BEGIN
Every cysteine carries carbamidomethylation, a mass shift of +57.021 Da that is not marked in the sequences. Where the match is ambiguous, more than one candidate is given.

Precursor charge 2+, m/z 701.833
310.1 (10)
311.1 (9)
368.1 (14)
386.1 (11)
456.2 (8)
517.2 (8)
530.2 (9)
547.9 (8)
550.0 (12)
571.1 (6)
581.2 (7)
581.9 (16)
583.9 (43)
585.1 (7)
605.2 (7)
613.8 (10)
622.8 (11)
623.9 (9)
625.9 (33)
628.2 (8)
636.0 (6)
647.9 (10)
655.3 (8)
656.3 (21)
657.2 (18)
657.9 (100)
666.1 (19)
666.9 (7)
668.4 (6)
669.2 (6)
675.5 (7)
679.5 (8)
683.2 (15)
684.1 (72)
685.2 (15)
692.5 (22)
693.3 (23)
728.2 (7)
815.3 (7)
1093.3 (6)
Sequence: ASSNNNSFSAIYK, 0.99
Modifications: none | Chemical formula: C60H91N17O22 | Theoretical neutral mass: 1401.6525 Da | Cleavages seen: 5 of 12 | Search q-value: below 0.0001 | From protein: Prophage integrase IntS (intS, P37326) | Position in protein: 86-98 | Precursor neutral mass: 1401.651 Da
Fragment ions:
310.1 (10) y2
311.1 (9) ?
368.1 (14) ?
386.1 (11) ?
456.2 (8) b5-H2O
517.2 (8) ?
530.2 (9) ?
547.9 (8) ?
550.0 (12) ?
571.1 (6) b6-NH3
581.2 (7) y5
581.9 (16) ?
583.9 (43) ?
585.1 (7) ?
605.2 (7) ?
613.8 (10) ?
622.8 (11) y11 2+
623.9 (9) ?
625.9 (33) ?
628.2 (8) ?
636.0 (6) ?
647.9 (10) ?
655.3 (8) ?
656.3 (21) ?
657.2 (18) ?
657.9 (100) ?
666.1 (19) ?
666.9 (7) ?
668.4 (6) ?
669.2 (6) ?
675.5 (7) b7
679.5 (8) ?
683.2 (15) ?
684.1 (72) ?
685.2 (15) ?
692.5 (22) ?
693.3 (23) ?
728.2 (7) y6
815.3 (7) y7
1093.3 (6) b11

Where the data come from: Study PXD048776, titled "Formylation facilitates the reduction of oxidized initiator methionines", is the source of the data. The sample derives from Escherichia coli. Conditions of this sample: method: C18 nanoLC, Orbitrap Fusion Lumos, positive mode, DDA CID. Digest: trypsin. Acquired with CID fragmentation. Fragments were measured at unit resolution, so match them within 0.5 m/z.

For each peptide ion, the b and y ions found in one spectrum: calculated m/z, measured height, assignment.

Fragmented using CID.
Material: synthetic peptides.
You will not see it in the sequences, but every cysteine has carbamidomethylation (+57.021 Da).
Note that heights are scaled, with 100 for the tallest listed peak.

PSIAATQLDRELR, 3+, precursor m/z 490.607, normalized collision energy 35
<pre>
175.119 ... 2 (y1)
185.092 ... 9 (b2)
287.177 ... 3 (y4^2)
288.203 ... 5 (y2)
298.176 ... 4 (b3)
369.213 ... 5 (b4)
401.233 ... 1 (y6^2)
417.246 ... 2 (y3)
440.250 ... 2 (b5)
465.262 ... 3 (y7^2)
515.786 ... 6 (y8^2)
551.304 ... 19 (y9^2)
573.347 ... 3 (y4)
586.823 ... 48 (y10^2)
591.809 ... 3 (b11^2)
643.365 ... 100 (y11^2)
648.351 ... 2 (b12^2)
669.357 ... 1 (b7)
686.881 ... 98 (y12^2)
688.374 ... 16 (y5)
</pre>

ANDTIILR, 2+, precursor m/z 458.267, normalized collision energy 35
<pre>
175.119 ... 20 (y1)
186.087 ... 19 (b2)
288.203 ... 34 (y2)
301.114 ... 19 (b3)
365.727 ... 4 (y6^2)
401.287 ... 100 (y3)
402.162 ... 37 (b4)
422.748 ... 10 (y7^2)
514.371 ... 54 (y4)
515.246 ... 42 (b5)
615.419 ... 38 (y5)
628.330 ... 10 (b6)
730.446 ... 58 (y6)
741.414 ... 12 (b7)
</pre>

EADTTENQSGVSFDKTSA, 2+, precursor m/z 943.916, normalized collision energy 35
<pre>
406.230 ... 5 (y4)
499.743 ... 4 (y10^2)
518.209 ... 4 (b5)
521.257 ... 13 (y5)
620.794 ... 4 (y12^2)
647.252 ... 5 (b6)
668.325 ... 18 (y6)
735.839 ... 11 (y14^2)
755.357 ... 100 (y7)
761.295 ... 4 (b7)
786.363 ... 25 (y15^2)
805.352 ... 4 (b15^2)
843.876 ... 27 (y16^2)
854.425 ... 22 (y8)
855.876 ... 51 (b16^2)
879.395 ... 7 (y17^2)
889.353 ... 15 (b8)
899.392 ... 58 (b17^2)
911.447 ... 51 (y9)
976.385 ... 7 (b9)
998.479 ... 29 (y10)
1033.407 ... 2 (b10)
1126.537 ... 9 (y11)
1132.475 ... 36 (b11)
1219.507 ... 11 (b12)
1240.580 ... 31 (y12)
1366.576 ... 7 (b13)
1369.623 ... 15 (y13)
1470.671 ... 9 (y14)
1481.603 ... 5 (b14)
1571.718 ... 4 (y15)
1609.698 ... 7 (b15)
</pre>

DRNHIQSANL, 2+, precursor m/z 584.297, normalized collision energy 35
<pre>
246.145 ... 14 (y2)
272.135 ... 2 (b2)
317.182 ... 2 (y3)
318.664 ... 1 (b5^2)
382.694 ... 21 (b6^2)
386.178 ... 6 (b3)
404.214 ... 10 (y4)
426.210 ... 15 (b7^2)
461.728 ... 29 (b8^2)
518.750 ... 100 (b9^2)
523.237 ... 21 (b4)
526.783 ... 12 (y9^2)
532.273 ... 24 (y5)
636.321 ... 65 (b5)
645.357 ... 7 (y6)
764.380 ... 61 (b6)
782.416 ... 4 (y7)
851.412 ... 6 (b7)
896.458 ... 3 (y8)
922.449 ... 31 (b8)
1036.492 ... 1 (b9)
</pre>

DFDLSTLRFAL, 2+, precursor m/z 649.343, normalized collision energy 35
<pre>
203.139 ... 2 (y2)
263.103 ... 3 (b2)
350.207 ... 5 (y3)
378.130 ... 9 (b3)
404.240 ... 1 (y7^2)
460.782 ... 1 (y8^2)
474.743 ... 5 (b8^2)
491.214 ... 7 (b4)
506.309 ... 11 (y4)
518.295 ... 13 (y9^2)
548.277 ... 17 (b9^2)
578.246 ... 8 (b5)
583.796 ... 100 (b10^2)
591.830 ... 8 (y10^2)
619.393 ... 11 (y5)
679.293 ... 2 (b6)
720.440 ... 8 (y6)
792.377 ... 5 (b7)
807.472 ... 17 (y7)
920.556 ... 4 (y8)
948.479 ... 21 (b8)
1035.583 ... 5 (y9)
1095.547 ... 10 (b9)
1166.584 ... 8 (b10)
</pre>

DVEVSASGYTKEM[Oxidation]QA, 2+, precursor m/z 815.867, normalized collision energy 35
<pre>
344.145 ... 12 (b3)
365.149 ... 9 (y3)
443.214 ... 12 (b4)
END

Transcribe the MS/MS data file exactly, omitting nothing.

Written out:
Every cysteine carries carbamidomethylation, a mass shift of +57.021 Da that is not marked in the sequences. Where the match is ambiguous, more than one candidate is given.

Precursor charge 2+, m/z 701.833
310.1 (10)
311.1 (9)
368.1 (14)
386.1 (11)
456.2 (8)
517.2 (8)
530.2 (9)
547.9 (8)
550.0 (12)
571.1 (6)
581.2 (7)
581.9 (16)
583.9 (43)
585.1 (7)
605.2 (7)
613.8 (10)
622.8 (11)
623.9 (9)
625.9 (33)
628.2 (8)
636.0 (6)
647.9 (10)
655.3 (8)
656.3 (21)
657.2 (18)
657.9 (100)
666.1 (19)
666.9 (7)
668.4 (6)
669.2 (6)
675.5 (7)
679.5 (8)
683.2 (15)
684.1 (72)
685.2 (15)
692.5 (22)
693.3 (23)
728.2 (7)
815.3 (7)
1093.3 (6)
Sequence: ASSNNNSFSAIYK, 0.99
Modifications: none | Chemical formula: C60H91N17O22 | Theoretical neutral mass: 1401.6525 Da | Cleavages seen: 5 of 12 | Search q-value: below 0.0001 | From protein: Prophage integrase IntS (intS, P37326) | Position in protein: 86-98 | Precursor neutral mass: 1401.651 Da
Fragment ions:
310.1 (10) y2
311.1 (9) ?
368.1 (14) ?
386.1 (11) ?
456.2 (8) b5-H2O
517.2 (8) ?
530.2 (9) ?
547.9 (8) ?
550.0 (12) ?
571.1 (6) b6-NH3
581.2 (7) y5
581.9 (16) ?
583.9 (43) ?
585.1 (7) ?
605.2 (7) ?
613.8 (10) ?
622.8 (11) y11 2+
623.9 (9) ?
625.9 (33) ?
628.2 (8) ?
636.0 (6) ?
647.9 (10) ?
655.3 (8) ?
656.3 (21) ?
657.2 (18) ?
657.9 (100) ?
666.1 (19) ?
666.9 (7) ?
668.4 (6) ?
669.2 (6) ?
675.5 (7) b7
679.5 (8) ?
683.2 (15) ?
684.1 (72) ?
685.2 (15) ?
692.5 (22) ?
693.3 (23) ?
728.2 (7) y6
815.3 (7) y7
1093.3 (6) b11

Where the data come from: Study PXD048776, titled "Formylation facilitates the reduction of oxidized initiator methionines", is the source of the data. The sample derives from Escherichia coli. Conditions of this sample: method: C18 nanoLC, Orbitrap Fusion Lumos, positive mode, DDA CID. Digest: trypsin. Acquired with CID fragmentation. Fragments were measured at unit resolution, so match them within 0.5 m/z.

For each peptide ion, the b and y ions found in one spectrum: calculated m/z, measured height, assignment.

Fragmented using CID.
Material: synthetic peptides.
You will not see it in the sequences, but every cysteine has carbamidomethylation (+57.021 Da).
Note that heights are scaled, with 100 for the tallest listed peak.

PSIAATQLDRELR, 3+, precursor m/z 490.607, normalized collision energy 35
<pre>
175.119 ... 2 (y1)
185.092 ... 9 (b2)
287.177 ... 3 (y4^2)
288.203 ... 5 (y2)
298.176 ... 4 (b3)
369.213 ... 5 (b4)
401.233 ... 1 (y6^2)
417.246 ... 2 (y3)
440.250 ... 2 (b5)
465.262 ... 3 (y7^2)
515.786 ... 6 (y8^2)
551.304 ... 19 (y9^2)
573.347 ... 3 (y4)
586.823 ... 48 (y10^2)
591.809 ... 3 (b11^2)
643.365 ... 100 (y11^2)
648.351 ... 2 (b12^2)
669.357 ... 1 (b7)
686.881 ... 98 (y12^2)
688.374 ... 16 (y5)
</pre>

ANDTIILR, 2+, precursor m/z 458.267, normalized collision energy 35
<pre>
175.119 ... 20 (y1)
186.087 ... 19 (b2)
288.203 ... 34 (y2)
301.114 ... 19 (b3)
365.727 ... 4 (y6^2)
401.287 ... 100 (y3)
402.162 ... 37 (b4)
422.748 ... 10 (y7^2)
514.371 ... 54 (y4)
515.246 ... 42 (b5)
615.419 ... 38 (y5)
628.330 ... 10 (b6)
730.446 ... 58 (y6)
741.414 ... 12 (b7)
</pre>

EADTTENQSGVSFDKTSA, 2+, precursor m/z 943.916, normalized collision energy 35
<pre>
406.230 ... 5 (y4)
499.743 ... 4 (y10^2)
518.209 ... 4 (b5)
521.257 ... 13 (y5)
620.794 ... 4 (y12^2)
647.252 ... 5 (b6)
668.325 ... 18 (y6)
735.839 ... 11 (y14^2)
755.357 ... 100 (y7)
761.295 ... 4 (b7)
786.363 ... 25 (y15^2)
805.352 ... 4 (b15^2)
843.876 ... 27 (y16^2)
854.425 ... 22 (y8)
855.876 ... 51 (b16^2)
879.395 ... 7 (y17^2)
889.353 ... 15 (b8)
899.392 ... 58 (b17^2)
911.447 ... 51 (y9)
976.385 ... 7 (b9)
998.479 ... 29 (y10)
1033.407 ... 2 (b10)
1126.537 ... 9 (y11)
1132.475 ... 36 (b11)
1219.507 ... 11 (b12)
1240.580 ... 31 (y12)
1366.576 ... 7 (b13)
1369.623 ... 15 (y13)
1470.671 ... 9 (y14)
1481.603 ... 5 (b14)
1571.718 ... 4 (y15)
1609.698 ... 7 (b15)
</pre>

DRNHIQSANL, 2+, precursor m/z 584.297, normalized collision energy 35
<pre>
246.145 ... 14 (y2)
272.135 ... 2 (b2)
317.182 ... 2 (y3)
318.664 ... 1 (b5^2)
382.694 ... 21 (b6^2)
386.178 ... 6 (b3)
404.214 ... 10 (y4)
426.210 ... 15 (b7^2)
461.728 ... 29 (b8^2)
518.750 ... 100 (b9^2)
523.237 ... 21 (b4)
526.783 ... 12 (y9^2)
532.273 ... 24 (y5)
636.321 ... 65 (b5)
645.357 ... 7 (y6)
764.380 ... 61 (b6)
782.416 ... 4 (y7)
851.412 ... 6 (b7)
896.458 ... 3 (y8)
922.449 ... 31 (b8)
1036.492 ... 1 (b9)
</pre>

DFDLSTLRFAL, 2+, precursor m/z 649.343, normalized collision energy 35
<pre>
203.139 ... 2 (y2)
263.103 ... 3 (b2)
350.207 ... 5 (y3)
378.130 ... 9 (b3)
404.240 ... 1 (y7^2)
460.782 ... 1 (y8^2)
474.743 ... 5 (b8^2)
491.214 ... 7 (b4)
506.309 ... 11 (y4)
518.295 ... 13 (y9^2)
548.277 ... 17 (b9^2)
578.246 ... 8 (b5)
583.796 ... 100 (b10^2)
591.830 ... 8 (y10^2)
619.393 ... 11 (y5)
679.293 ... 2 (b6)
720.440 ... 8 (y6)
792.377 ... 5 (b7)
807.472 ... 17 (y7)
920.556 ... 4 (y8)
948.479 ... 21 (b8)
1035.583 ... 5 (y9)
1095.547 ... 10 (b9)
1166.584 ... 8 (b10)
</pre>

DVEVSASGYTKEM[Oxidation]QA, 2+, precursor m/z 815.867, normalized collision energy 35
<pre>
344.145 ... 12 (b3)
365.149 ... 9 (y3)
443.214 ... 12 (b4)